Lautenberg Brawls With Port Authority Exec Over Tolling

New Jersey Senator Frank Lautenberg has been spoiling for a fight ever since the Port Authority raised tolls to cross into New York. And yesterday, he got it.

The Lincoln Tunnel helix in 1955. It hasn't been rehabbed since then. Photo: Wikipedia

Lautenberg invited Bill Baroni, the deputy director of the Port Authority, to testify at a Commerce Committee hearing that turned into little more than a showdown between the two men.

Lautenberg was commissioner of the Port Authority from 1978 to 1982, and he said that back then, the toll was $2, which would be about $5 in today’s dollars. “When it costs $12 to drive your car across a bridge in America, something is wrong,” Lautenberg said, adding that the decision to raise the rates was made “behind closed doors.”

Baroni countered that the Authority had actually held 10 public hearings on the toll increase, involving more than 1,500 people. He went through a list of crisis-level needs that necessitated the toll increase, from the Bayonne Bridge, which has to be raised to allow larger ships to pass under it, to the Lincoln Tunnel helix, which hadn’t been rehabbed in 70 years, to the George Washington Bridge’s suspender ropes, which need replacing.

But then he mentioned that Lautenberg, as a former commissioner, has a free E-ZPass, and that “it is impossible to argue fairness in tolls if you don’t pay them.” The whole thing spiraled into a war of words from there, with Baroni at one point obliquely comparing Lautenberg to Joe McCarthy.

The shoot-‘em-up nature of the hearing may have been the most entertaining part, but amidst the political theater there were some meaningful comments on the utility of tolling: for example, Baroni’s insistence that more funds from drivers are needed to bring his agency’s infrastructure into a state of good repair. Barring an increase in the gas tax, tolling is the only way to raise that revenue and maintain aging roads and bridges.

Chris Plaushin of AAA was on hand to insist not only that drivers’ user fees be dedicated exclusively to infrastructure for drivers, but to say that the user fee collected on a given roadway should only be used for maintenance of that exact roadway. Many are justifiably annoyed that Port Authority money went to office buildings and the World Trade Center reconstruction, but there are, of course, ways to fund a variety of surface transportation projects in a given region without allowing the kind of diversion that so many objected to in New York.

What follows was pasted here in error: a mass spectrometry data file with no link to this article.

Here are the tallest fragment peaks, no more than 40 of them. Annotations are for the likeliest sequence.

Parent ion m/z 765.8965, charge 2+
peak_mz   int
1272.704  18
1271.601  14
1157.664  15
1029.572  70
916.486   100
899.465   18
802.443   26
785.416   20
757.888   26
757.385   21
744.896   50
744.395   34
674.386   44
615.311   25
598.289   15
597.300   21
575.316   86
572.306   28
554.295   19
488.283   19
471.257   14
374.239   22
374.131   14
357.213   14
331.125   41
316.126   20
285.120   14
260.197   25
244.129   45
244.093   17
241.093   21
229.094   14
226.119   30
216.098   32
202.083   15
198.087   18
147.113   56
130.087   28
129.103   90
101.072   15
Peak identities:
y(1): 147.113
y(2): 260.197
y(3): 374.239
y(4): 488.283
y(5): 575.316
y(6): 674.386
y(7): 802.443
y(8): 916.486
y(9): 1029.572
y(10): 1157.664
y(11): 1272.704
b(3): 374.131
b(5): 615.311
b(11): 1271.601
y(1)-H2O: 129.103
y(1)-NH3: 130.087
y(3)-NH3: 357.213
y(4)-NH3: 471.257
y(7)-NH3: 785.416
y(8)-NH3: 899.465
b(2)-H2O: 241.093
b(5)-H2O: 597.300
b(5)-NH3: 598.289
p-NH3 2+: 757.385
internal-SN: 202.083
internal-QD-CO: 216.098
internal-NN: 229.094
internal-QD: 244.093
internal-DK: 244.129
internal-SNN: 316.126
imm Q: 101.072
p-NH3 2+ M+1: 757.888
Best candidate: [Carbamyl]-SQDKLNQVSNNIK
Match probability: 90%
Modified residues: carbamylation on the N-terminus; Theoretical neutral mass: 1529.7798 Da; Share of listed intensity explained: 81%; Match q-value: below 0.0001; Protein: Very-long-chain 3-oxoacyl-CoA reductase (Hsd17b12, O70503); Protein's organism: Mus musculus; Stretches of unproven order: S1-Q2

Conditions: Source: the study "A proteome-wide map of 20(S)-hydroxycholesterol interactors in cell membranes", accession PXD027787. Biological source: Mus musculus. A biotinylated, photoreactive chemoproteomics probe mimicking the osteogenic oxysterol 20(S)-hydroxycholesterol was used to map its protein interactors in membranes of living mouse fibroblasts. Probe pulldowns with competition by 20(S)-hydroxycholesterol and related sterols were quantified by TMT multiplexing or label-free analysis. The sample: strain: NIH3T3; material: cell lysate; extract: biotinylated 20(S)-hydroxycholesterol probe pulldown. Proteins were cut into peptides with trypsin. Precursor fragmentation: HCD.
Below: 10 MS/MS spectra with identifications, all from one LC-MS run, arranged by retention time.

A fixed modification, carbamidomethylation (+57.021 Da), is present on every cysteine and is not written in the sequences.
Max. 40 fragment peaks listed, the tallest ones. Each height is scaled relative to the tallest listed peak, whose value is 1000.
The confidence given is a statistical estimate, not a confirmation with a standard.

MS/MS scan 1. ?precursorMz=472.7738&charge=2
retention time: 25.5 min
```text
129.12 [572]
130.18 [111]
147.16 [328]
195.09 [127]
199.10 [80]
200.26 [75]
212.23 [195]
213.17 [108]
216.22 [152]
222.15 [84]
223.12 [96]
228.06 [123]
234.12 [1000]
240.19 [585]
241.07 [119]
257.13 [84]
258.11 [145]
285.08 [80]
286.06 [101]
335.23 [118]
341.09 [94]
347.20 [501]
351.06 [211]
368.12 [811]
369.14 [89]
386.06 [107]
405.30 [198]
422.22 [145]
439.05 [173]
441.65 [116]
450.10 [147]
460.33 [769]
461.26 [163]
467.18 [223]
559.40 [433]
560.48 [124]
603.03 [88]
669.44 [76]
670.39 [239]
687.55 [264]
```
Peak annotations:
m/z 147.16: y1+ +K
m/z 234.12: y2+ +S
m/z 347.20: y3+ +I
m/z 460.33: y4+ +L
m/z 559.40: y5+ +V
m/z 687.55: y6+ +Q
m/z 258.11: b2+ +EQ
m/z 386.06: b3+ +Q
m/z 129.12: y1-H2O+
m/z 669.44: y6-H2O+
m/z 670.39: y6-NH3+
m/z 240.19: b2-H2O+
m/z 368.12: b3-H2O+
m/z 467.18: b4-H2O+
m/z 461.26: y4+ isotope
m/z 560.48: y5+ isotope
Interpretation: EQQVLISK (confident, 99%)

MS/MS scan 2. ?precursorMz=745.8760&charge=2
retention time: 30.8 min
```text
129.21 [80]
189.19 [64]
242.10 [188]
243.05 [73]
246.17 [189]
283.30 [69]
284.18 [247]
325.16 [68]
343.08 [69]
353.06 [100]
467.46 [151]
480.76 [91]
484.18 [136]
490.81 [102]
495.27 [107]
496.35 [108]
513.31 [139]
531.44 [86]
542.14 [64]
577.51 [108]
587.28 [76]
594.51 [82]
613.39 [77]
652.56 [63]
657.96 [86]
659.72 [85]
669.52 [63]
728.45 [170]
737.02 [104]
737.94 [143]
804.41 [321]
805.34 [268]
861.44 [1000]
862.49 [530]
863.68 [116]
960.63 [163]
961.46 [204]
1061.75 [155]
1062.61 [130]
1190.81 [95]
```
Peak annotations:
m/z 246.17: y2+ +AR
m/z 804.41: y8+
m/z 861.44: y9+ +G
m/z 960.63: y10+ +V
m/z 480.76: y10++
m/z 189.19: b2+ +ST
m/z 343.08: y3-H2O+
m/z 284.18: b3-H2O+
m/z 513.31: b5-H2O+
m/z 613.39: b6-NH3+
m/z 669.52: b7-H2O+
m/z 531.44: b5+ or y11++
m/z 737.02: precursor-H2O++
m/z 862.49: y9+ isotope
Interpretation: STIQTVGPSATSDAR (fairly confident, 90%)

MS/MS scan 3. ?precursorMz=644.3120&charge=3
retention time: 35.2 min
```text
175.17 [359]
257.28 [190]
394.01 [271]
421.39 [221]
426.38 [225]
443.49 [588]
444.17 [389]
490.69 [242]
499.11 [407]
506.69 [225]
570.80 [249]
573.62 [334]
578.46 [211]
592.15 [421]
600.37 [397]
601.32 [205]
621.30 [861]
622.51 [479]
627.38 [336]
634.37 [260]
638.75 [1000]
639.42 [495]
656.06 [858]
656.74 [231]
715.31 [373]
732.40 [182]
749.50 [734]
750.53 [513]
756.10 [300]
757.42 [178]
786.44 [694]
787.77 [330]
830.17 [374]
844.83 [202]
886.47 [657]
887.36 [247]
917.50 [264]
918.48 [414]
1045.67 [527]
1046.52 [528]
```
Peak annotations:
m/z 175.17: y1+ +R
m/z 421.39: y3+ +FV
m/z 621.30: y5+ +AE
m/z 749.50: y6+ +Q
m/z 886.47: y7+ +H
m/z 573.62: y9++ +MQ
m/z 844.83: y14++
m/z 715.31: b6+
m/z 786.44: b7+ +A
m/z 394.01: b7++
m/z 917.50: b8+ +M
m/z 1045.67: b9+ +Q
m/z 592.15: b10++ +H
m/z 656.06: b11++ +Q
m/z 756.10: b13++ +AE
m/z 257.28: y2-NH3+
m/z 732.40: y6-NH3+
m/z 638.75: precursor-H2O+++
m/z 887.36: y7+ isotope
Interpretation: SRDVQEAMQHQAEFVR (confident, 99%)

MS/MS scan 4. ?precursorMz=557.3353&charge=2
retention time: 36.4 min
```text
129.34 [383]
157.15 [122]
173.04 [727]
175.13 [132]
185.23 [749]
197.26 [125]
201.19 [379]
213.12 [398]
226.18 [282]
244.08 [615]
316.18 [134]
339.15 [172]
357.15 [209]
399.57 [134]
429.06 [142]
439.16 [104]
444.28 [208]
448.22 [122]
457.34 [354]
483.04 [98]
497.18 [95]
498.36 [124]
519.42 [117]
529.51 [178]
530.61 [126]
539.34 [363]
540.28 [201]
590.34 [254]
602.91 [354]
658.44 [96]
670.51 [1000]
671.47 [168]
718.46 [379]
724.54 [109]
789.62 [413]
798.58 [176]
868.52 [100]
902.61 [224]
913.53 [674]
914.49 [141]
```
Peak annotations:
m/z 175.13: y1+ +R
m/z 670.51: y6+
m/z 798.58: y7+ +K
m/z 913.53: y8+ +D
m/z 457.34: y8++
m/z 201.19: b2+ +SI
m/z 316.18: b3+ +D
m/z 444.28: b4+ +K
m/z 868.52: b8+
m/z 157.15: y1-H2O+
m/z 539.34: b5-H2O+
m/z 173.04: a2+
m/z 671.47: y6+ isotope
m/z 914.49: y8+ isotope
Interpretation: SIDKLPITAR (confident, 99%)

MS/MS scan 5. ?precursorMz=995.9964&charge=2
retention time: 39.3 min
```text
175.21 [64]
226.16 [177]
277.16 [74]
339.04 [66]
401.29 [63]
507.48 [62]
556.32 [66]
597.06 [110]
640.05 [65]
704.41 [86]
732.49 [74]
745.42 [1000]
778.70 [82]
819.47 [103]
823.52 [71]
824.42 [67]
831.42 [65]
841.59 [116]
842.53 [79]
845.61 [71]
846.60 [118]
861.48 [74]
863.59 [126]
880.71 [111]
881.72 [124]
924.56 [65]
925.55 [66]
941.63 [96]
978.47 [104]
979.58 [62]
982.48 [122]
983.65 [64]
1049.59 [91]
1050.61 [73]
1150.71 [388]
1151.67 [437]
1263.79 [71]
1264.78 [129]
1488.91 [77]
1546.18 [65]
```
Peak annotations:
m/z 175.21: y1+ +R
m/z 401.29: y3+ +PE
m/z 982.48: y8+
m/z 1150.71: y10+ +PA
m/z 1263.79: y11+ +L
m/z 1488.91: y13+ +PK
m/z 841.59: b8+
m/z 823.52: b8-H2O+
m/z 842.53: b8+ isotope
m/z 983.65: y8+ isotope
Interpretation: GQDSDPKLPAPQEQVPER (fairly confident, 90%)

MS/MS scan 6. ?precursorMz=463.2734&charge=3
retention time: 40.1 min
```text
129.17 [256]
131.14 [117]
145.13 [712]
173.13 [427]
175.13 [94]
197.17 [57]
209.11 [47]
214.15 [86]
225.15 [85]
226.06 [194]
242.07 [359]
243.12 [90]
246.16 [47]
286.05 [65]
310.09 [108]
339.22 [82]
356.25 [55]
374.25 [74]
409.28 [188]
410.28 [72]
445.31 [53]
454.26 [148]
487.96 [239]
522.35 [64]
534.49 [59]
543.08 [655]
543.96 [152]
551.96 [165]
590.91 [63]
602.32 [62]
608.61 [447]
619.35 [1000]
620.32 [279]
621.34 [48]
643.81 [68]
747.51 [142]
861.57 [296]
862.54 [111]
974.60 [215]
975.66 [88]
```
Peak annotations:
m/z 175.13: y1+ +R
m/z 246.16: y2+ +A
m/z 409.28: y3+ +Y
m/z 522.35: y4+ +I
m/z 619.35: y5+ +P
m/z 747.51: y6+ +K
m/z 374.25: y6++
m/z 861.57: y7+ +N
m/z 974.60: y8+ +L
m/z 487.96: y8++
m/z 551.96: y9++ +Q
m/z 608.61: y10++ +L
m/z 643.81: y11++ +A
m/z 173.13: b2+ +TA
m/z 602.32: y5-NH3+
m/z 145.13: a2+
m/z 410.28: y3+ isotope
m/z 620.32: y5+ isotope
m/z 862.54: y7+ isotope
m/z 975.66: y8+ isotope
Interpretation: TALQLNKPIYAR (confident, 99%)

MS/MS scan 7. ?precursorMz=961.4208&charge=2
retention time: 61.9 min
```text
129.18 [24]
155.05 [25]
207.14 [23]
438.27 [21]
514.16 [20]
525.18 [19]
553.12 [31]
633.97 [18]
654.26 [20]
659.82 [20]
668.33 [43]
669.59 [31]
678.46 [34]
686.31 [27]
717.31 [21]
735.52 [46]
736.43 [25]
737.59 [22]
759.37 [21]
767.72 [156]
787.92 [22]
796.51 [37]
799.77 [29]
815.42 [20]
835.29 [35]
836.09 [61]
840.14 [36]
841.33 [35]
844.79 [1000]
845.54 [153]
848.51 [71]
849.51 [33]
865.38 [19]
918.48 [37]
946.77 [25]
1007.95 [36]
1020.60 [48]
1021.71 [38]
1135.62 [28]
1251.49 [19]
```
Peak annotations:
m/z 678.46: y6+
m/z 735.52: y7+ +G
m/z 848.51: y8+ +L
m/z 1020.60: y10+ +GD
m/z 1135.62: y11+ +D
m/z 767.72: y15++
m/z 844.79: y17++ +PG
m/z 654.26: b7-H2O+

North Carolina Transportation Secretary Eugene Conti, who came all the way in for the hearing and then was largely shut out as Baroni and Lautenberg dueled, countered that it was still sound to allocate revenue from a user fee to other transportation routes on the same corridor or region as the tolled road. He didn’t specify whether he thought transit was a justifiable use.

In Baroni’s somewhat less pugilistic moments, he mentioned that the increase in the Port Authority bridge tolls comes with a lot of loopholes – discounts for E-ZPass holders, green cars, carpools, users of the Staten Island bridges, trucks, overnight driving, and frequent drivers. In essence, it’s become a sort of variable rate system, which rewards driving behaviors that help mitigate traffic congestion and air pollution (though not all of the incentives align so neatly).

Interstate tolling encountered opposition at the hearing from the trucking industry. Steve Grabell of National Freight, Inc. said his truckers respond to higher tolls by rerouting to secondary roads, which are less efficient, causing congestion in those areas and increasing emissions. He also warned that higher tolls would cause his company to hire less and delay expansion. No one at the hearing challenged his assertions.

Plaushin of AAA also expressed his organization’s opposition to tolling existing interstates. Conti again took issue with AAA, saying Congress needs to allow increased “flexibility” for states trying to raise additional revenue. Indeed, if AAA is going to insist that user fees only fund the precise stretch of asphalt they’re collected on, how do they propose keeping untolled roadways from crumbing into dust?